It’s no surprise that it is difficult for Americans to save for retirement. Only roughly half the population even has any sort of retirement plan. One of the new proposals to get workers to save is an automatic IRA. Under this plan, as proposed in President Obama’s 2010 government budget, most employers that don’t already offer a retirement plan would be required to enroll their workers in a direct-deposit IRA. Employees could opt out if they choose. The existing saver’s tax credit would also be modified to provide a 50 percent match on the first $1,000 of retirement savings for families that earn less than $65,000 and be fully refundable.
“This is an attempt to try to achieve the type of universal coverage in retirement that we are hoping to achieve in health care,” says Mark Iwry, deputy assistant secretary for retirement and health policy for the U.S. Treasury and coauthor of the proposal. “You give the person a choice to save or not to save, but you put your finger on the scale to encourage them to save.”
The automatic IRA proposal is also sometimes referred to at the universal IRA, a term Dallas Salisbury, president and CEO of the Employee Benefit Research Institute, takes issue with. “It is not universal,” he points out. Some very small businesses would not be required to participate in the initial stages. "Most of the bills that have been drafted exclude employers with 10 or 15 or less employees subject to 2 years in existence, profitability for 2 years, and other factors," Salisbury says. "Much of the group of 75 million Americans without a [retirement] program at work would be excluded from most of those so-called universal proposals." And, unlike the Social Security program, individuals can opt out if they can’t or choose not to participate.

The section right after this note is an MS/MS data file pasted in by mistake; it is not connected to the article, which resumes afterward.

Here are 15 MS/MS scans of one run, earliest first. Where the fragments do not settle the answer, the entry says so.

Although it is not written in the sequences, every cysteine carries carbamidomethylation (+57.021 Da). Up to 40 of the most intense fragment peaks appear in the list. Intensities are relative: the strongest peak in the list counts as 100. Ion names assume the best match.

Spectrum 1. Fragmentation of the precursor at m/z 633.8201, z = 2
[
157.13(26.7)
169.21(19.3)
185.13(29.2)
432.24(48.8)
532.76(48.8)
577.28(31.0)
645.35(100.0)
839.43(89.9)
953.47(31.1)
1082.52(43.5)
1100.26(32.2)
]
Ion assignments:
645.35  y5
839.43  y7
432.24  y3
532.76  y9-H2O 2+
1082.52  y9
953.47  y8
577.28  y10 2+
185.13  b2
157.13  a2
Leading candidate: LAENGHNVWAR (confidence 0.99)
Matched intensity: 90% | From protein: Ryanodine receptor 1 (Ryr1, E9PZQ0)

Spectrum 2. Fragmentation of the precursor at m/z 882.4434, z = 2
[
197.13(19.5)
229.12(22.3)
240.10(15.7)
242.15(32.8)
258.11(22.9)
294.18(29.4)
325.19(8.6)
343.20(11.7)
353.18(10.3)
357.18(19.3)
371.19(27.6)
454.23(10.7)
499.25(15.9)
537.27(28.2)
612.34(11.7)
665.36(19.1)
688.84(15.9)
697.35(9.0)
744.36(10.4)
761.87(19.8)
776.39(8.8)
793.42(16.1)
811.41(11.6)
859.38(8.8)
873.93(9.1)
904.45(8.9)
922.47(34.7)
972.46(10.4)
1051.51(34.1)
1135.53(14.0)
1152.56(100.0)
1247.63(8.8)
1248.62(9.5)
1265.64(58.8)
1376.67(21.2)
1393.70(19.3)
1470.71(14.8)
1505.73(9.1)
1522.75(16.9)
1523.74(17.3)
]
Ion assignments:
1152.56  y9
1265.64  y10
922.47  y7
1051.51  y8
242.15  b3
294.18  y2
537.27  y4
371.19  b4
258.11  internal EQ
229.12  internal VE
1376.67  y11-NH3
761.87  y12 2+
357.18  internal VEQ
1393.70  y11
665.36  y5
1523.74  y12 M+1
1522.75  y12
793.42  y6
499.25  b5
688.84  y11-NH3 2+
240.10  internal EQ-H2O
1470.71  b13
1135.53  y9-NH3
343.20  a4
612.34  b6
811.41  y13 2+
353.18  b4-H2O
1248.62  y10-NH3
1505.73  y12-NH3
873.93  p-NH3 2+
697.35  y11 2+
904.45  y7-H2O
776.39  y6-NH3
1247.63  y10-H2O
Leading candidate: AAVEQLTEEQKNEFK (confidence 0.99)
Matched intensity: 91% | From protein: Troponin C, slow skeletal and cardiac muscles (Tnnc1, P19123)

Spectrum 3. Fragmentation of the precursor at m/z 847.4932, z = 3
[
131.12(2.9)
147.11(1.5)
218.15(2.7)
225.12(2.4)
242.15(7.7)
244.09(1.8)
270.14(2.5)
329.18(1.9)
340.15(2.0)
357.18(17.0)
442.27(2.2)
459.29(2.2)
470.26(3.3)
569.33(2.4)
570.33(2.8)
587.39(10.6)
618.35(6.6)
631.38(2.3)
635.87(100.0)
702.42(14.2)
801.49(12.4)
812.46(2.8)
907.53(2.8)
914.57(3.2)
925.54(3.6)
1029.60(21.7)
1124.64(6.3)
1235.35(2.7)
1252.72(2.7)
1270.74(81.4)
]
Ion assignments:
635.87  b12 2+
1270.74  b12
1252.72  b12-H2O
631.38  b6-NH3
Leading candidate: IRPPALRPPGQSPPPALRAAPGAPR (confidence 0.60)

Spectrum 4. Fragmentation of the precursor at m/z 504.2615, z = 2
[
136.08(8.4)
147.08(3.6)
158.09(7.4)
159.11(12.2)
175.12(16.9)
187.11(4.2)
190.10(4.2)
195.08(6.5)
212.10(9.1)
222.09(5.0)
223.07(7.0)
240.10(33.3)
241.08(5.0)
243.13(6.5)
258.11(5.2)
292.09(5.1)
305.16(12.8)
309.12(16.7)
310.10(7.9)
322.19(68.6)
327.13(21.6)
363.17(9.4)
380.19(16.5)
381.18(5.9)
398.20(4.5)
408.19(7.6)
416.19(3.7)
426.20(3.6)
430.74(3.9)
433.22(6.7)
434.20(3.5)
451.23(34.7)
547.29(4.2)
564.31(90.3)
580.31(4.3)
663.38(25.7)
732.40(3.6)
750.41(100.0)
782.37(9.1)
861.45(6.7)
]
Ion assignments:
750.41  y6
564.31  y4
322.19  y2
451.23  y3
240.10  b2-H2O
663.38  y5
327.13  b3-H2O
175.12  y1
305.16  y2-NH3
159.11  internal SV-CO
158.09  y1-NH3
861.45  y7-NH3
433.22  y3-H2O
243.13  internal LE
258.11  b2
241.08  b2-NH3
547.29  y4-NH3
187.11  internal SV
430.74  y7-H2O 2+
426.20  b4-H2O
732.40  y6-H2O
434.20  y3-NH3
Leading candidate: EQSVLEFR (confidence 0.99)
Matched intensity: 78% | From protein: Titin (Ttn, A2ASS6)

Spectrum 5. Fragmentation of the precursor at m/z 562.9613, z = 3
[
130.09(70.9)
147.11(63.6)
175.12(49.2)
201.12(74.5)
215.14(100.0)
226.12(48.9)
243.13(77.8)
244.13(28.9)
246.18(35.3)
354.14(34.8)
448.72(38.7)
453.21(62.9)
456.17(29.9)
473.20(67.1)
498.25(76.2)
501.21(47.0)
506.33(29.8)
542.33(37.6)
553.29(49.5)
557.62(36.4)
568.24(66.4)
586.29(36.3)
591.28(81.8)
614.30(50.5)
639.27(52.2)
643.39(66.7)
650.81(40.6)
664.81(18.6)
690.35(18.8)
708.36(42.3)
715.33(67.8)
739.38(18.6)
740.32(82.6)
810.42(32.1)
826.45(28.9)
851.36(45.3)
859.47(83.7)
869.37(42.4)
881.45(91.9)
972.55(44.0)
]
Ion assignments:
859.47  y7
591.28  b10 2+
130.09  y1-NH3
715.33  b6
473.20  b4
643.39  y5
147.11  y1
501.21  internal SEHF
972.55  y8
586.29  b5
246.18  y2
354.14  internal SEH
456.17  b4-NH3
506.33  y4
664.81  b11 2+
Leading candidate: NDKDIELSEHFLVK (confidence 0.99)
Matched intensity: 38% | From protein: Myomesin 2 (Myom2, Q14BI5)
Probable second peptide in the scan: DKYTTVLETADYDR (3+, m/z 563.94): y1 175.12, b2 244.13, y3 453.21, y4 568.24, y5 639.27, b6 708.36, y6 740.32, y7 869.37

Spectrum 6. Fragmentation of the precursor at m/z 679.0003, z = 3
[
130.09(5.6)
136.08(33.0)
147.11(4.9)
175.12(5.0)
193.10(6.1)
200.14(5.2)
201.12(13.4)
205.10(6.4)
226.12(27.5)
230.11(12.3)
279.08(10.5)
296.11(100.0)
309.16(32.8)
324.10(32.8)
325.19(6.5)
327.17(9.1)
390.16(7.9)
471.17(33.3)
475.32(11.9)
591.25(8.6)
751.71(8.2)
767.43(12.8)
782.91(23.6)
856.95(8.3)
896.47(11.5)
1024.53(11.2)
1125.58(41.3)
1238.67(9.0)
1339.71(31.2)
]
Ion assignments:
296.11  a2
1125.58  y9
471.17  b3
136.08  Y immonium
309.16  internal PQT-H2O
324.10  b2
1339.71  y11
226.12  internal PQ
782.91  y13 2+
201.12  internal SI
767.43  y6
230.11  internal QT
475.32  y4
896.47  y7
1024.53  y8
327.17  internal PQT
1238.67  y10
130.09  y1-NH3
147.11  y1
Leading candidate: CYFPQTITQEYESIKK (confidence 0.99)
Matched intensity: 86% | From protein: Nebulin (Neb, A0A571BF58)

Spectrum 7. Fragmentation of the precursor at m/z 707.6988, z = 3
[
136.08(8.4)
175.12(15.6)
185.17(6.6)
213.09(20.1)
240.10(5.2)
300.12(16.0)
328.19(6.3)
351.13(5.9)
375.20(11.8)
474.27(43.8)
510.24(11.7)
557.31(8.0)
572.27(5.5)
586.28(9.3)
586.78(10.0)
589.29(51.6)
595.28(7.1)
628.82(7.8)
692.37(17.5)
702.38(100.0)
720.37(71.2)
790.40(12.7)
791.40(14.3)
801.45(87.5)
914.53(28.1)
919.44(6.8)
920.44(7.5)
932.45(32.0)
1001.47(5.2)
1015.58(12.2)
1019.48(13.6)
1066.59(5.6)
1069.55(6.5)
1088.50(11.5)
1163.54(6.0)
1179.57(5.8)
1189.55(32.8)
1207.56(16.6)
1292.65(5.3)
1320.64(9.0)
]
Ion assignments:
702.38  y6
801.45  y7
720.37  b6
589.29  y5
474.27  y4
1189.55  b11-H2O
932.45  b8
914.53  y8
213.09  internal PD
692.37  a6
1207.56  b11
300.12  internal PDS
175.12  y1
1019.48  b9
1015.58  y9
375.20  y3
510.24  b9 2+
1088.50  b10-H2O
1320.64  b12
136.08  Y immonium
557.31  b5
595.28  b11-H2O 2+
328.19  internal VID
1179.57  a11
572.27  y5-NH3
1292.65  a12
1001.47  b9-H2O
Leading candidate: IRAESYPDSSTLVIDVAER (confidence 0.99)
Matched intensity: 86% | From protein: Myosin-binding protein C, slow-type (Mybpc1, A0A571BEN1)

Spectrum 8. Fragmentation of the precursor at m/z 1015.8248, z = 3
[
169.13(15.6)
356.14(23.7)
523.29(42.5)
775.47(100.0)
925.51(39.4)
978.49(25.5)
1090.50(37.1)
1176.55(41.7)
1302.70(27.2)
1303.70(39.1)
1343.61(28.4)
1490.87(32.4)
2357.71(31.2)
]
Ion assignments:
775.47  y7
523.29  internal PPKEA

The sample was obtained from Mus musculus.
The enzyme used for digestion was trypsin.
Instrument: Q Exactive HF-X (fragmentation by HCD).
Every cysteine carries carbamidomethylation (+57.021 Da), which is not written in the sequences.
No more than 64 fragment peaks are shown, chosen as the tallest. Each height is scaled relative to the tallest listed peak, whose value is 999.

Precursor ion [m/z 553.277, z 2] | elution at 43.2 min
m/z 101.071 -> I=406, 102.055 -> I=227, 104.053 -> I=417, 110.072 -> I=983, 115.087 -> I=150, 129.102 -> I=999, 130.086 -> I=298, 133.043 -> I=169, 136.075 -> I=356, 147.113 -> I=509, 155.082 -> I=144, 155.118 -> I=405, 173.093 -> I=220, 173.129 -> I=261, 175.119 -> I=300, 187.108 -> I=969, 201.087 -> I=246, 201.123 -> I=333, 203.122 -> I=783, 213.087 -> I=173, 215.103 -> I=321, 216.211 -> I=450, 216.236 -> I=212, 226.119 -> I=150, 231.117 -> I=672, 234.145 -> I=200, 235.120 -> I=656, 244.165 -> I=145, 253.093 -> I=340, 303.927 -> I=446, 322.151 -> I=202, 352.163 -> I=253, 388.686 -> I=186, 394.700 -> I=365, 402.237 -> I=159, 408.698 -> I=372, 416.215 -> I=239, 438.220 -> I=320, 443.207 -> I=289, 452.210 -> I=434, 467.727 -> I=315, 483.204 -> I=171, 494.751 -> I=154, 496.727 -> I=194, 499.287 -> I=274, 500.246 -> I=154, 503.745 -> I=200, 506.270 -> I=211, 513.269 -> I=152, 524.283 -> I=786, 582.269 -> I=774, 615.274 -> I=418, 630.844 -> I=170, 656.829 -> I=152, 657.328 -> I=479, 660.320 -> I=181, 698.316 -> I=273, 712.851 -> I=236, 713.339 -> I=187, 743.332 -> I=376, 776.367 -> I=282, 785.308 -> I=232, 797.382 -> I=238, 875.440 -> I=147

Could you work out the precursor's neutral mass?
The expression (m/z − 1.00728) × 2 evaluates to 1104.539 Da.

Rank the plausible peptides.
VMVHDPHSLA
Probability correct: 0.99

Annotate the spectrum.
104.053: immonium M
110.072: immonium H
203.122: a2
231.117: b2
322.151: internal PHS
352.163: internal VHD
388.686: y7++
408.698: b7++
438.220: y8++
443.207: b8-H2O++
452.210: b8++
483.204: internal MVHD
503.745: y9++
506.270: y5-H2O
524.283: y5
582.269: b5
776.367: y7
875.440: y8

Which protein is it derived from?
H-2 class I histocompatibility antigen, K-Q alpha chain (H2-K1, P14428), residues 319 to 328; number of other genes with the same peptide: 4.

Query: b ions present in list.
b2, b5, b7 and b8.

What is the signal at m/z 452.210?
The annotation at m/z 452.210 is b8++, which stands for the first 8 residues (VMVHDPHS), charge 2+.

The default investment that workers would be automatically enrolled in has not yet been selected. Possible options include private sector lifecycle or target date funds, which contain a mix of stocks, bonds, and cash, or a new type of government savings bond, an R-bond. “For some people it would feel even safer to have a government security,” says Iwry. Some retirement experts think that once Americans begin to save through a government program they will become lifelong investors. “That is the incubator and then as soon as the baby is able to be taken out of the incubator then the private sector can take it home,” Iwry says.
Representative Cathy McMorris Rodgers, a Washington Republican, dislikes the idea of a savings mandate. “A system like this would only lower choices for workers and create a new bureaucracy in Washington, D.C.,” she says. “We should be looking at ways to incentivize employees to save more through the voluntary employer-based system.”
Richard Spiegelman, legislative director for Senator Robert Casey, a Pennsylvania Democrat, says Democrats may be more receptive to retirement plans where not all of the risks fall on individuals. “It sounds like a reasonable way to get people attending to their retirements sooner rather than later,” he says. Casey, however, says that health care reform is his first priority.
Tell us, should retirement saving be required?